7. The counselor will probably want to talk about feelings.

The counselor will probably want to discuss many things that go on inside you, such as thoughts, beliefs, physical sensations — and yes — emotions. Some counselors will focus on them more, some less, but you’ll end up talking about emotions at some point during counseling. Whether you think emotions are what make life beautiful, or are the only things stopping you from becoming Spock, your counselor will see them as information about what is important and meaningful to you.

8. The counselor may suggest exercises or activities.

Counseling is not just talking. Many kinds of therapy involve specific exercises that are intended to create insight or foster change. For example, a counselor using Cognitive Behavioral Therapy may ask you to keep a “thought journal,” while a counselor trained in Gestalt techniques may ask you to speak to an imaginary person sitting in an empty chair.

9. The counselor will listen to you and care about what you are going through.

It may seem strange that a person you have only just met would actually care about you, but it’s probably true. Most counselors do what they do because they find satisfaction in supporting and caring about other people. You should expect genuine empathy, understanding, and support from your counselor.


Gideon Killion is an intern counselor in the People House Affordable Counseling Program. He also has a private counseling practice at

Therapy for the Uninitiated & Intimidated: How to Choose a Counselor – Gideon Killion

Whether you’ve decided to find a counselor (or some other kind of psychotherapist), or are still thinking about it, you are probably wondering how to go about finding and choosing one. There are a lot of counselors and psychotherapists offering many different kinds of therapies. How do you find one that is right for you? It seems daunting. Last week I had to find a plumber to unclog a drain and that was hard enough, even though I am fairly certain that most drain unclogging boils down to snake tools, wrenches, and P-traps.


Here are some steps to make the process easier.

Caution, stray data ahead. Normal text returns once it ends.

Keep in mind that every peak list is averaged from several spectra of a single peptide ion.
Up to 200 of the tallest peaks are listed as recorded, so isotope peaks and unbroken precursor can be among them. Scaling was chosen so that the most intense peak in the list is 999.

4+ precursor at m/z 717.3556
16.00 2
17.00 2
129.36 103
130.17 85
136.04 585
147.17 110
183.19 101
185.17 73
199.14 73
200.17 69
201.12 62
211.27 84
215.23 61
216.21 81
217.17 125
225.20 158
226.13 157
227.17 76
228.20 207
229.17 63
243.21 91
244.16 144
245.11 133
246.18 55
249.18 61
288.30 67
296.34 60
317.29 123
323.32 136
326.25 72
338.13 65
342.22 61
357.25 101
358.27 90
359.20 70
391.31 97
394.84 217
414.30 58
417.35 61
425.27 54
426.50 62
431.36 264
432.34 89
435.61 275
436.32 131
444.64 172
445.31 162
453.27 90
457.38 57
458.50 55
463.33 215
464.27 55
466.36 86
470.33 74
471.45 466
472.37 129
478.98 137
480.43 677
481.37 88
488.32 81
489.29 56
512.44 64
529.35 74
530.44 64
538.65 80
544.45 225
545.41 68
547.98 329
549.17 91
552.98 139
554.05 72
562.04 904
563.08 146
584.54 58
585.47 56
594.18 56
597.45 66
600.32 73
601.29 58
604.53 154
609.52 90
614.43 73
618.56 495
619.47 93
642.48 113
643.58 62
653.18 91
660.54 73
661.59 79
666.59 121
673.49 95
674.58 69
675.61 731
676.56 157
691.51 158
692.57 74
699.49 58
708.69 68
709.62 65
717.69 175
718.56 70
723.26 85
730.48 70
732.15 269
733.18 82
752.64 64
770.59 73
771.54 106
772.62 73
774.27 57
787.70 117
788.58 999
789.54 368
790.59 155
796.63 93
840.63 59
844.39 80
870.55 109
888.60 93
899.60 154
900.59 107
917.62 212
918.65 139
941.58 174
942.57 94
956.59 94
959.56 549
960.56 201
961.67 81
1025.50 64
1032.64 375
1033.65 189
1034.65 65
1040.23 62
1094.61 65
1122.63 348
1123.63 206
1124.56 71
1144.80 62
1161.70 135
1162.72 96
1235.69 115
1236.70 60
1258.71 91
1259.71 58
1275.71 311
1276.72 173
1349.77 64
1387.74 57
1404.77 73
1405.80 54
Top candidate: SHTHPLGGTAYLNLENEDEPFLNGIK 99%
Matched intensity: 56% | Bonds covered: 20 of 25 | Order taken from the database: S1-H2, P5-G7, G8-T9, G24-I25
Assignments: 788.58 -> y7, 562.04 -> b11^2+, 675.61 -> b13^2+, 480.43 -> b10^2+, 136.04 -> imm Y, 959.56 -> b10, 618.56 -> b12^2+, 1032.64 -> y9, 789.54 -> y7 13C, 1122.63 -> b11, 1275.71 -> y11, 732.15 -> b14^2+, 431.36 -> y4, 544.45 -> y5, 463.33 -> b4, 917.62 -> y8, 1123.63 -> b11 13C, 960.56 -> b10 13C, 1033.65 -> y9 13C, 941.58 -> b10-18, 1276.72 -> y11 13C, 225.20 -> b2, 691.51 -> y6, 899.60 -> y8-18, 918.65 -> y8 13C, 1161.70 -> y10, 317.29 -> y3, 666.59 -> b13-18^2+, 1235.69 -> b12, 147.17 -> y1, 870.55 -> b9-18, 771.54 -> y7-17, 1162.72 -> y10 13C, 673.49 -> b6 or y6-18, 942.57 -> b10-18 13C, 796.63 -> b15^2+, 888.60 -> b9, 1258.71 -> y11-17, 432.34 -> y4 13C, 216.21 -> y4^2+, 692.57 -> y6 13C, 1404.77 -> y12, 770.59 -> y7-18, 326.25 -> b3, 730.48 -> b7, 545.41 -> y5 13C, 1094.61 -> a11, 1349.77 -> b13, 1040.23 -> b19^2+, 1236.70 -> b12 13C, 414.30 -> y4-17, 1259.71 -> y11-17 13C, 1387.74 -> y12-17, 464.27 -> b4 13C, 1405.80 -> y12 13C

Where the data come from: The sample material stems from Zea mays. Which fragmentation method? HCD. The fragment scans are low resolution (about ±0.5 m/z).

Step 1: Define your goal.

It may be tempting to gloss over this step, but don’t. Give it some attention. You may already be aware of the problem: “I feel depressed,” “I am terrified of poodles,” etc. Spend some time translating the problem into a goal. For example, “I feel depressed” could become “I want to feel joy, purpose, and connection with other people.” This step is important in three ways. First, it will make it easier to choose a counselor, later in the process. A practitioner who has expertise or interest in your goal will probably be a better fit than one who doesn’t. Second, you’ll be ready when the therapist asks, “How can I help you?” Third — and most important — identifying your goal is therapeutic on its own. It sets the stage for successful change.


Step 2: Do some research.

There are many different kinds of psychotherapy. You may have heard of some of them: CBT, DBT, Gestalt, Psychoanalysis, just to name a few. The good news is that, in general, your motivation and your relationship with the psychotherapist are more important that the particular type of therapy. But you may find that a particular type of therapy fits you better and makes it easier for you to stay motivated and connected to your therapist. So, if you can, do a little research online or in your local library on some of the different kinds of therapies that are available, and see which ones appeal to you. For example, this Wikipedia entry lists some common types of psychotherapy. Certain therapies are known to be effective for specific problems, so you may also want to do some research about your problem or goal, too.


Step 3: List your requirements.

Realistically, your financial resources and availability will limit your options for counseling or other psychotherapy. Identifying these up front can guide your choices. Some psychotherapists take insurance while others do not. (If you pay for therapy or counseling out-of-pocket, you may still be able to file forms with your insurance company in order to be reimbursed, later. Just be sure to check with them in advance to make sure that the practitioner and treatment are covered by your policy.) There are practitioners and programs that offer reduced or sliding scale rates for those with limited financial resources. (The People House Affordable Counseling Program is one of these.) Ask yourself how you will pay for counseling and how much you can afford to pay, as well as when you can make yourself available. Also consider whether you need individual counseling, couple counseling, or family therapy. And don’t overlook group counseling: it can be powerful and is often more affordable.


Step 4: Gather a list of possible practitioners.